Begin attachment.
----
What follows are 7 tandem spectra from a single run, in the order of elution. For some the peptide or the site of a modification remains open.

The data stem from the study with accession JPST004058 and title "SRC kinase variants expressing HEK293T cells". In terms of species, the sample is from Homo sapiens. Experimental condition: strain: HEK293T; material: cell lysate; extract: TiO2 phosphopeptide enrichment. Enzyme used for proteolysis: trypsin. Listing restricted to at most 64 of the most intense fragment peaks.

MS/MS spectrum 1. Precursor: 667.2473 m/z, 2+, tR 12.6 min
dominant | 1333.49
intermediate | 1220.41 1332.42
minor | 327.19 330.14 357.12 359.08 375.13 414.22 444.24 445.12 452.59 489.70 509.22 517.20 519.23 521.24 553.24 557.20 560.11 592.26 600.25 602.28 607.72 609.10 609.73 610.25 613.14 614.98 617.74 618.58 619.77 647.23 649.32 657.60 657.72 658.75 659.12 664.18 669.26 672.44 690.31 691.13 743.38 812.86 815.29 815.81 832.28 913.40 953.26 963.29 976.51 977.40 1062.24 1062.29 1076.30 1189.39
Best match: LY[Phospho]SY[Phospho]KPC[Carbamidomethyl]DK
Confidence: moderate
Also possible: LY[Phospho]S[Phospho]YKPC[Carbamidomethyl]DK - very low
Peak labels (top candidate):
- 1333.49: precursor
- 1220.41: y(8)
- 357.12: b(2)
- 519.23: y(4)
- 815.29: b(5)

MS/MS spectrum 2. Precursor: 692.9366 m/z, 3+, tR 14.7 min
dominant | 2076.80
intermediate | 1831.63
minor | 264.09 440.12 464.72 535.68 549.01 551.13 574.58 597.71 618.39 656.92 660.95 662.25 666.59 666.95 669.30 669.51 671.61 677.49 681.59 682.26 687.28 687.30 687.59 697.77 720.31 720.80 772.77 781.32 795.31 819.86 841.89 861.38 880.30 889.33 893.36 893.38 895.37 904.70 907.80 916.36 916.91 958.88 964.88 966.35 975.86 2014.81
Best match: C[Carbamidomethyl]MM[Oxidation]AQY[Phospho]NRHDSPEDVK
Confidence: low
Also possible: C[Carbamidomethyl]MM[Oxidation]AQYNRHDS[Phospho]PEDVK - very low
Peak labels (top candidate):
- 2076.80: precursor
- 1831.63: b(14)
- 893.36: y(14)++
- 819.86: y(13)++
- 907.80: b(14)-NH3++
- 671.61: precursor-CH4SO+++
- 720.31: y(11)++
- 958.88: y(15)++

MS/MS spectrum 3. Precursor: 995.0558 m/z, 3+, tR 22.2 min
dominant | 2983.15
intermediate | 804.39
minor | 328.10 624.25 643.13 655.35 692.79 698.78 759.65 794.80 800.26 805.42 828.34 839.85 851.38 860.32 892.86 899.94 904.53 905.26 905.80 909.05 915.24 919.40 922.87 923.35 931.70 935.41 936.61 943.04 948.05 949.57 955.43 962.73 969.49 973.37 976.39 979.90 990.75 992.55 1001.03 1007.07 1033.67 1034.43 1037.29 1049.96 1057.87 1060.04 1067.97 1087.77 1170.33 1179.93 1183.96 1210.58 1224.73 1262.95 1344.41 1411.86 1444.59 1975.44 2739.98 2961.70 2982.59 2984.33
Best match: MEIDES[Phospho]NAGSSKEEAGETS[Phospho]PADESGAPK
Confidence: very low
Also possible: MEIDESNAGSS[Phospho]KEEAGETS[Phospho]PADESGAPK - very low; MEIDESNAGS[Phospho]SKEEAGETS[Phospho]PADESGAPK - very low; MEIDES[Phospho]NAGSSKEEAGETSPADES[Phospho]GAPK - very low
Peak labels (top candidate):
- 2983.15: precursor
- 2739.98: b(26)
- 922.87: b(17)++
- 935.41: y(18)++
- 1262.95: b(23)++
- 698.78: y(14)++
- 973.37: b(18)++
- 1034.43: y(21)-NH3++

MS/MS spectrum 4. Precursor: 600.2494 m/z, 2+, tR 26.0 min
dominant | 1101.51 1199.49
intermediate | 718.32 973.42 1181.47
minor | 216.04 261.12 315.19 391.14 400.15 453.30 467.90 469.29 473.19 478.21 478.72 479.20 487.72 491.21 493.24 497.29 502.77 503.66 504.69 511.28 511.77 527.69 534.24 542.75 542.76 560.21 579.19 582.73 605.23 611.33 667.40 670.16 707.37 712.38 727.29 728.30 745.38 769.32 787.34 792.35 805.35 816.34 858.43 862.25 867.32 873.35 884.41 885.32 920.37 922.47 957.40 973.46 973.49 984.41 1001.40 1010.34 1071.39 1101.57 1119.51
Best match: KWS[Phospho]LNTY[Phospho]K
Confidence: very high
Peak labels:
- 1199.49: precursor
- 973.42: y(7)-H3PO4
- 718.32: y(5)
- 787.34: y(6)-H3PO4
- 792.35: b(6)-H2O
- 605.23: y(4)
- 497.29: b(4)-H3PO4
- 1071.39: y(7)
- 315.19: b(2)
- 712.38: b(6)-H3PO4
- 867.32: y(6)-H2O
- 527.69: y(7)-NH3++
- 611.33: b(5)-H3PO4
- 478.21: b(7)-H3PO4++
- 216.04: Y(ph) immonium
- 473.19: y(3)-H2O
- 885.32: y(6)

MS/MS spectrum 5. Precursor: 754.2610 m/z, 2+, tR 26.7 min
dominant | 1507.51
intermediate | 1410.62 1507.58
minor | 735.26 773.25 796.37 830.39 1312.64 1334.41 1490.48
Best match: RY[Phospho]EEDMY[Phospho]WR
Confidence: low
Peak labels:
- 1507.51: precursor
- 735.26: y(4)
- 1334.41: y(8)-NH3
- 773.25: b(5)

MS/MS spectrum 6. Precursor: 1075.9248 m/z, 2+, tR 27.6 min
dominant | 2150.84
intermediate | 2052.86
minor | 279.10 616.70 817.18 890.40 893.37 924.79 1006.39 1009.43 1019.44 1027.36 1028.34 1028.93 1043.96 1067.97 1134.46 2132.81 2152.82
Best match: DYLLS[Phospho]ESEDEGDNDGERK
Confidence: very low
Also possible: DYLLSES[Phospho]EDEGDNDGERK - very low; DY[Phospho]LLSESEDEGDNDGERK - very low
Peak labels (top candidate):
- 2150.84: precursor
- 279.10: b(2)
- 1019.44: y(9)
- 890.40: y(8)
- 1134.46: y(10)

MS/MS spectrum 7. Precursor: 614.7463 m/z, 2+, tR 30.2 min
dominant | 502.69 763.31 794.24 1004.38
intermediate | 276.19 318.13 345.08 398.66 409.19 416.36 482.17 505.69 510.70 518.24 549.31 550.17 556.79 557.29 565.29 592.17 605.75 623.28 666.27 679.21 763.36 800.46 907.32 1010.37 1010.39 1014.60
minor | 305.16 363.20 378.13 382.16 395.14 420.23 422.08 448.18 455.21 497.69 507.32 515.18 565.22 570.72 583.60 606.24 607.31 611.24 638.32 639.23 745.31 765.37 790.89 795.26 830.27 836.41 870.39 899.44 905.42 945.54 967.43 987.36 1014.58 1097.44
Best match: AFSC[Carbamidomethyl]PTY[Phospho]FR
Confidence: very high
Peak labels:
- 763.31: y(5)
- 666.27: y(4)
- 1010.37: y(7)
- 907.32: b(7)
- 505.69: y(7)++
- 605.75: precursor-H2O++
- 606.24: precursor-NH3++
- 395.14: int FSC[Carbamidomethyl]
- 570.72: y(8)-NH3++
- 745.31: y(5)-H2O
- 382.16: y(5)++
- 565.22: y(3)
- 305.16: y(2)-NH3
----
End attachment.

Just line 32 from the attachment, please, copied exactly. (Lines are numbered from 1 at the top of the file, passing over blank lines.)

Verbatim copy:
MS/MS spectrum 3. Precursor: 995.0558 m/z, 3+, tR 22.2 min